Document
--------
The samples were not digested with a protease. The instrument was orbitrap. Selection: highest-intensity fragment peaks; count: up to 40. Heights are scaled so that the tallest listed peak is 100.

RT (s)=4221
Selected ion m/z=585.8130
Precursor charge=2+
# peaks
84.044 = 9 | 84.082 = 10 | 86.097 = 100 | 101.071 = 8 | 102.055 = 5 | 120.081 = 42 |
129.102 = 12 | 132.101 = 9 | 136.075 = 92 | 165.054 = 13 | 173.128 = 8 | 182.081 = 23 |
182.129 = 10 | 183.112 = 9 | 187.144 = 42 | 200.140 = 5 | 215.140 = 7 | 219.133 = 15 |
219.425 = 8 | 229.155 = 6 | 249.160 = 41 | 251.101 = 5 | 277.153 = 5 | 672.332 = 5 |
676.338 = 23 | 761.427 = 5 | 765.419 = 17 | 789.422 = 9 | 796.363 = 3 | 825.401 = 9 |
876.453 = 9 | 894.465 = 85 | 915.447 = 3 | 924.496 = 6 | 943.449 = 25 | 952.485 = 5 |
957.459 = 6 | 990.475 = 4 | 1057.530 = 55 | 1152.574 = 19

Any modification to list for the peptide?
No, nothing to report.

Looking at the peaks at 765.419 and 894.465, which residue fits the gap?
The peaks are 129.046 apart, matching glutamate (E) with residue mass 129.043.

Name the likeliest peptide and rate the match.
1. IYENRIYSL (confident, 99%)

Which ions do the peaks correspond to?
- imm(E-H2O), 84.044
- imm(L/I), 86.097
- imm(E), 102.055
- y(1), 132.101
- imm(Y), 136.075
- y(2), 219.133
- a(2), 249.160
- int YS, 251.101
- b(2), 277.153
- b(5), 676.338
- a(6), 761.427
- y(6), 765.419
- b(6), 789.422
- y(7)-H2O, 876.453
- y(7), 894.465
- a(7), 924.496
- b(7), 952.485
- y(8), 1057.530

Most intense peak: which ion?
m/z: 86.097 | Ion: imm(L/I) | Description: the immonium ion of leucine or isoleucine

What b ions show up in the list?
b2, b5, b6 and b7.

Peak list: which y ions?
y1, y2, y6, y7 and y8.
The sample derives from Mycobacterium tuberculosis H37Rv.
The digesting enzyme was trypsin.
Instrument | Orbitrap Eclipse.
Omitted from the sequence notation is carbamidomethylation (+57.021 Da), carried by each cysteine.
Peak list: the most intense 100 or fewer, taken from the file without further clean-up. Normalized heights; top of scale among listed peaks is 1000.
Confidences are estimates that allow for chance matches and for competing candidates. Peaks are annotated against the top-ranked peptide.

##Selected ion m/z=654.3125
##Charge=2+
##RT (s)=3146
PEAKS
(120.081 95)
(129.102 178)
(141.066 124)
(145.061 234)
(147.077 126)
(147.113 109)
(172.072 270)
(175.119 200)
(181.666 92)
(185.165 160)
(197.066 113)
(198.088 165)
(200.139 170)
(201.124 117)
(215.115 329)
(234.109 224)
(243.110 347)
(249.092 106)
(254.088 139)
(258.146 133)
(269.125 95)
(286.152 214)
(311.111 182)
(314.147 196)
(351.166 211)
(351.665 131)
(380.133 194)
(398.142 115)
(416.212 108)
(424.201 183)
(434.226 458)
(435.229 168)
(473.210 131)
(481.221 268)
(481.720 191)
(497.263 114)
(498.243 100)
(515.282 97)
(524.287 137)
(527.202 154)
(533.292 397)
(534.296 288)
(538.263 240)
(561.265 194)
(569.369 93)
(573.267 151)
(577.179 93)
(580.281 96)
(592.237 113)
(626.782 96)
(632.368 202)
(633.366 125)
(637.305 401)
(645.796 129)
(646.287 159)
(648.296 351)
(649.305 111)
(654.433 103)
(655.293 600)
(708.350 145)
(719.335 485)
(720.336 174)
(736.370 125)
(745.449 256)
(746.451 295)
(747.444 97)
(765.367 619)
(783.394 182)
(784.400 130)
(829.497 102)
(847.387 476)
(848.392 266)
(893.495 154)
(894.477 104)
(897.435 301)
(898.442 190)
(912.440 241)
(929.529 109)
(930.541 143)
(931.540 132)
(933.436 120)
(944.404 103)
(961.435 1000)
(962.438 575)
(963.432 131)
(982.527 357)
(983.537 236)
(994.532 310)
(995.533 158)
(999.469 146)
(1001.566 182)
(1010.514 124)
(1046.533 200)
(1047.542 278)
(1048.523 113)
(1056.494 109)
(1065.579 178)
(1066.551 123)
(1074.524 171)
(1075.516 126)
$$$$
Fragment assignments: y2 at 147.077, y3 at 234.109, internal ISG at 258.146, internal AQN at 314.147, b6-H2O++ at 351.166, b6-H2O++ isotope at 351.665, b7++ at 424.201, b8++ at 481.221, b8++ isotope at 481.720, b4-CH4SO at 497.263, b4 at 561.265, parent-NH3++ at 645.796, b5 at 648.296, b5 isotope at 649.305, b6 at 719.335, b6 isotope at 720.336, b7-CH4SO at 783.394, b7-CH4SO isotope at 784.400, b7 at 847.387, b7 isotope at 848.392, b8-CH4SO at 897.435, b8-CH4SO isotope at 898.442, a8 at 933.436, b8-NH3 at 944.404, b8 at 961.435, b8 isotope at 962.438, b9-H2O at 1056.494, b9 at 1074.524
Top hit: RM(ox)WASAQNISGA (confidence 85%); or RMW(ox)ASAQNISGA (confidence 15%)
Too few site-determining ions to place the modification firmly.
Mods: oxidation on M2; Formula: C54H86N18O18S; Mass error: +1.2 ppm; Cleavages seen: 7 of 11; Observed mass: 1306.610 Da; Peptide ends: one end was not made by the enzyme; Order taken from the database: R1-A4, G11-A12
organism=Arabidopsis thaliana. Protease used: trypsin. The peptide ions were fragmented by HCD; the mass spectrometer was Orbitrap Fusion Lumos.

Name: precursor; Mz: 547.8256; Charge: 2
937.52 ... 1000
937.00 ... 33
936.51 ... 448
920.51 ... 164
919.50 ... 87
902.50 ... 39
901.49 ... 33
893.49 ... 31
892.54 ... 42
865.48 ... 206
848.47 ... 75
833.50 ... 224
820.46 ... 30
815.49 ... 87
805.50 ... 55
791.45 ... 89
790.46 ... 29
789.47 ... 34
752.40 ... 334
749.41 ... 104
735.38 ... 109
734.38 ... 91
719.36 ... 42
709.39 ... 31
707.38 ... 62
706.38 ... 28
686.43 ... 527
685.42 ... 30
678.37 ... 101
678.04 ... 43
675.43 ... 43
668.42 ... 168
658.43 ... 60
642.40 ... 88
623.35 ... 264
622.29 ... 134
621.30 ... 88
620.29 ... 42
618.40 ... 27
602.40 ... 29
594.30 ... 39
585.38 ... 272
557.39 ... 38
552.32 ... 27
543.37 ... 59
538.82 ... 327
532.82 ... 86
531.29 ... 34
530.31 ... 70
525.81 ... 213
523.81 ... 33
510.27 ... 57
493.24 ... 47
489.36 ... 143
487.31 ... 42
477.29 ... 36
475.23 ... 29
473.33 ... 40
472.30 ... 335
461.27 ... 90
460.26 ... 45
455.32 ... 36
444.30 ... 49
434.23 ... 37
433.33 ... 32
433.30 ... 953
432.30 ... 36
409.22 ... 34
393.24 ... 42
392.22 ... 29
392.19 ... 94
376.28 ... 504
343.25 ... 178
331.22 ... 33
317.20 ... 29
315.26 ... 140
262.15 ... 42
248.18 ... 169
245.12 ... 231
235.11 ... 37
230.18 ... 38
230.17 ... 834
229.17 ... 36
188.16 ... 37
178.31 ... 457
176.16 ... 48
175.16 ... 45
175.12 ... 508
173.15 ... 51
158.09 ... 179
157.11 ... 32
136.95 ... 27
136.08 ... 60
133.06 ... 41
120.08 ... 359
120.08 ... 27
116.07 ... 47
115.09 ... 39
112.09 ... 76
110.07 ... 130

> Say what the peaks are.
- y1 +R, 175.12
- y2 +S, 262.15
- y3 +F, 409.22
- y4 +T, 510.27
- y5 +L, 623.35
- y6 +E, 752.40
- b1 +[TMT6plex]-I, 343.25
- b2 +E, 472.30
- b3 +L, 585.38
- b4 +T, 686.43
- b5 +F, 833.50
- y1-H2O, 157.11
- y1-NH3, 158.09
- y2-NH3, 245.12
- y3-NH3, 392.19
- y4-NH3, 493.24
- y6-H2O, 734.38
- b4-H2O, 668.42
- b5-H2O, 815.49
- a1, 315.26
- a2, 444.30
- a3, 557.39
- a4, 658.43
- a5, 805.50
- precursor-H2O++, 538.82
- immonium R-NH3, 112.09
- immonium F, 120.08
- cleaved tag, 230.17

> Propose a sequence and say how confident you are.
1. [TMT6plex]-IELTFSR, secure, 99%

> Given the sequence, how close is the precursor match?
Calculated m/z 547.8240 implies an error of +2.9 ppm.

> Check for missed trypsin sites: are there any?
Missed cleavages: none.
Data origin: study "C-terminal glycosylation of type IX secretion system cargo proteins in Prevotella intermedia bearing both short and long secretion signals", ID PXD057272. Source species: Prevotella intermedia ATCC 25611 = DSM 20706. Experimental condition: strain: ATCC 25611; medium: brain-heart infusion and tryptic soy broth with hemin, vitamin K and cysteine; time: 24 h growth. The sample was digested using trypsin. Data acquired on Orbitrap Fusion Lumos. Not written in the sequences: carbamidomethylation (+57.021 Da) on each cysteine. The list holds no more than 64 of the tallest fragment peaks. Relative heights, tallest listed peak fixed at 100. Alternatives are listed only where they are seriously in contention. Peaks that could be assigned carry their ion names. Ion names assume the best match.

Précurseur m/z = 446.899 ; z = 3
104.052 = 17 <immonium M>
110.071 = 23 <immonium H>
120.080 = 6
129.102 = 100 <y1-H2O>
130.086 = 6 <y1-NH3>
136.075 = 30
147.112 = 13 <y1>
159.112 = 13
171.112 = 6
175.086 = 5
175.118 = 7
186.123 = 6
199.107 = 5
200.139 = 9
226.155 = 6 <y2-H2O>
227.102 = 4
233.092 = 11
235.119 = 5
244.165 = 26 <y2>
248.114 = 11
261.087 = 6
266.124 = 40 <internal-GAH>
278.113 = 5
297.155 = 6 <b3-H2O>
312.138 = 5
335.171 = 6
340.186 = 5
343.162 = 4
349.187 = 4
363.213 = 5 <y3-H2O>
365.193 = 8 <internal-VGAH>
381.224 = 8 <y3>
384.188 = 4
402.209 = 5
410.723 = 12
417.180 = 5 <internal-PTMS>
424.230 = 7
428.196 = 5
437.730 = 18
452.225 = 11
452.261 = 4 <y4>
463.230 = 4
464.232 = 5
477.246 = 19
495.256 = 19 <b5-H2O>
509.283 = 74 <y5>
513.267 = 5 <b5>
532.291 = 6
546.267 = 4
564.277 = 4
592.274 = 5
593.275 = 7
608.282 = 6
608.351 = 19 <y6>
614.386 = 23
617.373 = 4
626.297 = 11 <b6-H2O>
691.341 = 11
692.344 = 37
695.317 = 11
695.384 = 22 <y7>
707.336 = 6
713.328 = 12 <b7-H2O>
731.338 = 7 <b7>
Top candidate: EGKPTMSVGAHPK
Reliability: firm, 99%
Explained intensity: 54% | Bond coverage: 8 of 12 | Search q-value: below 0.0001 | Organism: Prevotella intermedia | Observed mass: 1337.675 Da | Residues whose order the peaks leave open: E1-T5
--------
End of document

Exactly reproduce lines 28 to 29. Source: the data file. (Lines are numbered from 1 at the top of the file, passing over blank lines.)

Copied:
- b(2), 277.153
- b(5), 676.338